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Comparison of ACE activity in amphibian tissues: Rana esculenta and Xenopus laevis.

Comparative biochemistry and physiology. Part A, Molecular & integrative physiology (2006-11-04)
Luana Quassinti, Ennio Maccari, Oretta Murri, Massimo Bramucci
ABSTRACT

Angiotensin converting enzyme (ACE) is the dipeptidyl-carboxypeptidase of the renin-angiotensin system involved in the control of blood pressure and hydromineral metabolism. It converts angiotensin I to angiotensin II, the biologically active octapeptide. Angiotensin converting enzyme-like activity has been demonstrated in a wide range of vertebrates. The presence of ACE was investigated in tissues of two amphibian species, the frog Rana esculenta and the toad Xenopus laevis. ACE activities were determined by specific substrate hydrolysis in gut, gonads, lung, kidney, heart, liver, skin, erythrocytes, and muscle homogenates and plasma by means of high performance liquid chromatography. Significant ACE activity was found in gut, gonads, lung and kidney, while that in heart, liver, skin, erythrocytes, muscle, and plasma was very low. Testis of toad contained the highest ACE activity, while that in erythrocytes of male and female frogs was notable.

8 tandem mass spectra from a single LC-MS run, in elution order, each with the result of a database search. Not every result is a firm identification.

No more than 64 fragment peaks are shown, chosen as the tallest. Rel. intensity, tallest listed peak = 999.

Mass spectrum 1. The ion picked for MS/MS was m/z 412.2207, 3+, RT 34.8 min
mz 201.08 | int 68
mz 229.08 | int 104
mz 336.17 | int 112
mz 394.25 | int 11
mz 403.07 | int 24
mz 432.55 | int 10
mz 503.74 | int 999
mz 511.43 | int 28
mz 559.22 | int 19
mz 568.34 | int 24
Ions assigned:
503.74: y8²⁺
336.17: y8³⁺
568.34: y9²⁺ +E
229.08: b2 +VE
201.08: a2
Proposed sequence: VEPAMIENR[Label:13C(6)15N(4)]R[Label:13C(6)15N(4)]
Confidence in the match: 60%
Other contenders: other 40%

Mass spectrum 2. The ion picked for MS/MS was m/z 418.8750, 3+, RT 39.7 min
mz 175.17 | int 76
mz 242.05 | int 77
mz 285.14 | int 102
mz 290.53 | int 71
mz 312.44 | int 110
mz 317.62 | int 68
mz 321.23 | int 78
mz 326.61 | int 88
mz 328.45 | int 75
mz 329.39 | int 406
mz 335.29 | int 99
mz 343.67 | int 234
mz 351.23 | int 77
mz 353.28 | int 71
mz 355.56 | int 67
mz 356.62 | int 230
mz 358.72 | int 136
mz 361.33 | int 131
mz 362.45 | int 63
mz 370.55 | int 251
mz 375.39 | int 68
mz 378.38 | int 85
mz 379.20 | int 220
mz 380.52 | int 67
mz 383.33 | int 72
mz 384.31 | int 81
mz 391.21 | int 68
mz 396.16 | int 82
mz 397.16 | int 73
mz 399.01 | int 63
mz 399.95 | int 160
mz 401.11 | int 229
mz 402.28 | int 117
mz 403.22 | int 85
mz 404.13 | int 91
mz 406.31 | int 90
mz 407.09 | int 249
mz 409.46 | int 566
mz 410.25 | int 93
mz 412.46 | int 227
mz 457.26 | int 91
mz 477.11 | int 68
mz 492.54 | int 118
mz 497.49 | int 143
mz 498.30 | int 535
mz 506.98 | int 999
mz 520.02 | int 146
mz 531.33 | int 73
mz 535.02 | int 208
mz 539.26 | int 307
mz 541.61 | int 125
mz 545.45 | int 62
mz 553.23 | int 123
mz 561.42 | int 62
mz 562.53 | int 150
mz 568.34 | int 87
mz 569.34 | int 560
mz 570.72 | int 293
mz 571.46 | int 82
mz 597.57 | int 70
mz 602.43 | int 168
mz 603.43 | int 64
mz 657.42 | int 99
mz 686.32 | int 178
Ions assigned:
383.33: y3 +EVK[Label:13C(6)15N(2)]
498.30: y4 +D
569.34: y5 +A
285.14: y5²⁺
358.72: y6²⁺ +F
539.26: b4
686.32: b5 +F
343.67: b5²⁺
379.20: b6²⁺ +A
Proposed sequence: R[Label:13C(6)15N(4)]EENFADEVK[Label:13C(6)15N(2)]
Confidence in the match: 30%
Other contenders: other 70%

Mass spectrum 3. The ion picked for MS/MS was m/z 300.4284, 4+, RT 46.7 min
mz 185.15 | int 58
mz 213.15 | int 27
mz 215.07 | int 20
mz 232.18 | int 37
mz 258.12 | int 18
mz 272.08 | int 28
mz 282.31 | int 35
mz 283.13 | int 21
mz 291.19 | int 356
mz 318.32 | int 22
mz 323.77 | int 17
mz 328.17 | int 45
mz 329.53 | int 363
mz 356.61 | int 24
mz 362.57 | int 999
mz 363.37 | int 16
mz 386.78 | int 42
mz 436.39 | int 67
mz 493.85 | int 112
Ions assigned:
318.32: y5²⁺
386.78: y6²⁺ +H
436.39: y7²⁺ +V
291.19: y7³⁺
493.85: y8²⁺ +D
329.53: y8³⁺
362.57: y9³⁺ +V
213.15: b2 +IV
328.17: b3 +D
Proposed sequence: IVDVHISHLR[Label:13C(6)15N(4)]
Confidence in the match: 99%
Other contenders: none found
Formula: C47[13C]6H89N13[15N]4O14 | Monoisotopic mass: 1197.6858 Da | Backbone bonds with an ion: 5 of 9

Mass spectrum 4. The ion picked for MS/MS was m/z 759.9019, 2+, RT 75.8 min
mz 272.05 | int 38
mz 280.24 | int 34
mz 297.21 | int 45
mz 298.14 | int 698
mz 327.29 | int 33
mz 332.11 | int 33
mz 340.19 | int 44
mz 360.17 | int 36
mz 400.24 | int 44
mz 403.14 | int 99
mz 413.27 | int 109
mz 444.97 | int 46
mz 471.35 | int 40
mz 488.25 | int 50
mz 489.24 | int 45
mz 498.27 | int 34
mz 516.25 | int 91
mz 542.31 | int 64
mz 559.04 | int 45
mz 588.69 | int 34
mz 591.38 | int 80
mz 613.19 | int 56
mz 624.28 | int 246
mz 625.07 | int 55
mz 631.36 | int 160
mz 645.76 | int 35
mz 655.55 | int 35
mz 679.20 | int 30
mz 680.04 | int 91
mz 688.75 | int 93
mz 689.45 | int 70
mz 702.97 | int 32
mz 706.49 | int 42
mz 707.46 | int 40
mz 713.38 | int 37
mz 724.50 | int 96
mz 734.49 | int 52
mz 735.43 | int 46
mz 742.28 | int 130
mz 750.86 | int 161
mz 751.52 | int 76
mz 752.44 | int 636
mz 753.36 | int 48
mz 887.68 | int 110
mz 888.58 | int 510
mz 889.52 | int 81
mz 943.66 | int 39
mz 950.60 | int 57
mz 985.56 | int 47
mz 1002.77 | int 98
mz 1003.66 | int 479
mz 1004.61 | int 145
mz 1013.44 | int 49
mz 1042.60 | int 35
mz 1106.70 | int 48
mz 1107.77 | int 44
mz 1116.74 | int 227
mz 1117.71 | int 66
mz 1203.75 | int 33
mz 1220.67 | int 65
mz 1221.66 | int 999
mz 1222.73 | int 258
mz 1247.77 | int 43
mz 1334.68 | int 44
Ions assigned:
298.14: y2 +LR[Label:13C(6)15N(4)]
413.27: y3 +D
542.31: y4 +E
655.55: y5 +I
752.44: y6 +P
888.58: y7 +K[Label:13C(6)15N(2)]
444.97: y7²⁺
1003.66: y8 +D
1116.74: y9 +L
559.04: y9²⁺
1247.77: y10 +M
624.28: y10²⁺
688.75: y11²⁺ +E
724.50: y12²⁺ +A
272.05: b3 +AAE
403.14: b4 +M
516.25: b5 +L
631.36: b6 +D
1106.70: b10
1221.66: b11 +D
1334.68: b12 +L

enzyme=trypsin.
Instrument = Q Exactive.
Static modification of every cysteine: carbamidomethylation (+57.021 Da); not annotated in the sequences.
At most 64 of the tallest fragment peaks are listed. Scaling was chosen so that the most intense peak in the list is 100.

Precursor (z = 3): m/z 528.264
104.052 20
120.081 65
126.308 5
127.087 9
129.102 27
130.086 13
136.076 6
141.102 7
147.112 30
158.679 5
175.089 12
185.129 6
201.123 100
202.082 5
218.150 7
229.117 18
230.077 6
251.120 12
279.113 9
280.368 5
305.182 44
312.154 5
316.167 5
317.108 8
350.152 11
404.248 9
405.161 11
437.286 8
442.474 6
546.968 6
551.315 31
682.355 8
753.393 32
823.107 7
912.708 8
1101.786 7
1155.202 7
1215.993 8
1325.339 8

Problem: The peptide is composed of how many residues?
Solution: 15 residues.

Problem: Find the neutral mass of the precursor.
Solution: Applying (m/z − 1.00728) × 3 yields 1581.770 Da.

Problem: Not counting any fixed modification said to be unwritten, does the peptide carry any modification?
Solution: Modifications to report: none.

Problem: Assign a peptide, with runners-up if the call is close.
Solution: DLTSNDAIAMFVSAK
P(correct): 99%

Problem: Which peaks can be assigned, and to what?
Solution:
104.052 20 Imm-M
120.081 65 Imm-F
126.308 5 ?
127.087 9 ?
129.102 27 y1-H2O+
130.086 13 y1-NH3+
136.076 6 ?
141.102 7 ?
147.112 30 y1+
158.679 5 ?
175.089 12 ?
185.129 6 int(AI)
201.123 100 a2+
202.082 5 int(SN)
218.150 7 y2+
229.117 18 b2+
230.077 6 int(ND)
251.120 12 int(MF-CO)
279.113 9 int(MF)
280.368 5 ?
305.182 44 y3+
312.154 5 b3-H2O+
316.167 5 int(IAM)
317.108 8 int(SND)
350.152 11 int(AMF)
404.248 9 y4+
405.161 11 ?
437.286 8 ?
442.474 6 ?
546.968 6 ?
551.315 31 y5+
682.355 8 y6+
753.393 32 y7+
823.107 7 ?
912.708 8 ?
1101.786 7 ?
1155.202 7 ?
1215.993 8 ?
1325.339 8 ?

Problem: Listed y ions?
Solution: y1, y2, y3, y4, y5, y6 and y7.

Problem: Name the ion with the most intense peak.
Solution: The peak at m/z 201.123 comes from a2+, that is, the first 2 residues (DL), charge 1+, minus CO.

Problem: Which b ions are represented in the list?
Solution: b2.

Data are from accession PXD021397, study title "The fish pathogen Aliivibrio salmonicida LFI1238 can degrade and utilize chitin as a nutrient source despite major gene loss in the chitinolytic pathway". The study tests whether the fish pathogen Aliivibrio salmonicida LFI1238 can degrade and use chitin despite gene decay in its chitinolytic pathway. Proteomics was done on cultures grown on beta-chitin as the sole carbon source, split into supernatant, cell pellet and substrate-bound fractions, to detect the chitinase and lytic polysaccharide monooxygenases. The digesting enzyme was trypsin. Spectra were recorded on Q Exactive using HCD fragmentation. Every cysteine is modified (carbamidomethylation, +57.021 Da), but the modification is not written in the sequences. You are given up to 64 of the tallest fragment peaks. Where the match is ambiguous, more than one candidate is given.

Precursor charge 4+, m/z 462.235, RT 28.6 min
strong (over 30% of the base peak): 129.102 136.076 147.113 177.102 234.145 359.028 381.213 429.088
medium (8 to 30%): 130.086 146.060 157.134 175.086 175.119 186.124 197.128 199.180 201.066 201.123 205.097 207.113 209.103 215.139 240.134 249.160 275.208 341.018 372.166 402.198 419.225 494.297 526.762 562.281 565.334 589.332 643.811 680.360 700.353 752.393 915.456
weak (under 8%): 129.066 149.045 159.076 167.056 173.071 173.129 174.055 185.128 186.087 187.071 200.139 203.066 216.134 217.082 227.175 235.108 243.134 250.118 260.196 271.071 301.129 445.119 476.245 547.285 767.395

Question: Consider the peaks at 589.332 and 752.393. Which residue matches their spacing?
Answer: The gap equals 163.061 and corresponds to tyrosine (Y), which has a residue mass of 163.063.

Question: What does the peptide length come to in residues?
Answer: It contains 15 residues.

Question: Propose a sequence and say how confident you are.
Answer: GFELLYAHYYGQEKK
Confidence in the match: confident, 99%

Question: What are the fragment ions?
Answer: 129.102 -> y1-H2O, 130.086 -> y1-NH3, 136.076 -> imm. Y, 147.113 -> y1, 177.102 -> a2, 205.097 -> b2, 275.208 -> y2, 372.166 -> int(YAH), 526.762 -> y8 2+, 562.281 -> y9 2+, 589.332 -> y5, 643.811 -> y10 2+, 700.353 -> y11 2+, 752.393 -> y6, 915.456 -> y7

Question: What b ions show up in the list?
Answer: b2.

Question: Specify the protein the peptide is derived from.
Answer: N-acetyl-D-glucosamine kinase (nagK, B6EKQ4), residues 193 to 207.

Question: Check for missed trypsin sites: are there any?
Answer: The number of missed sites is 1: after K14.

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N-[3-(2-Furyl)acryloyl]-Phe-Gly-Gly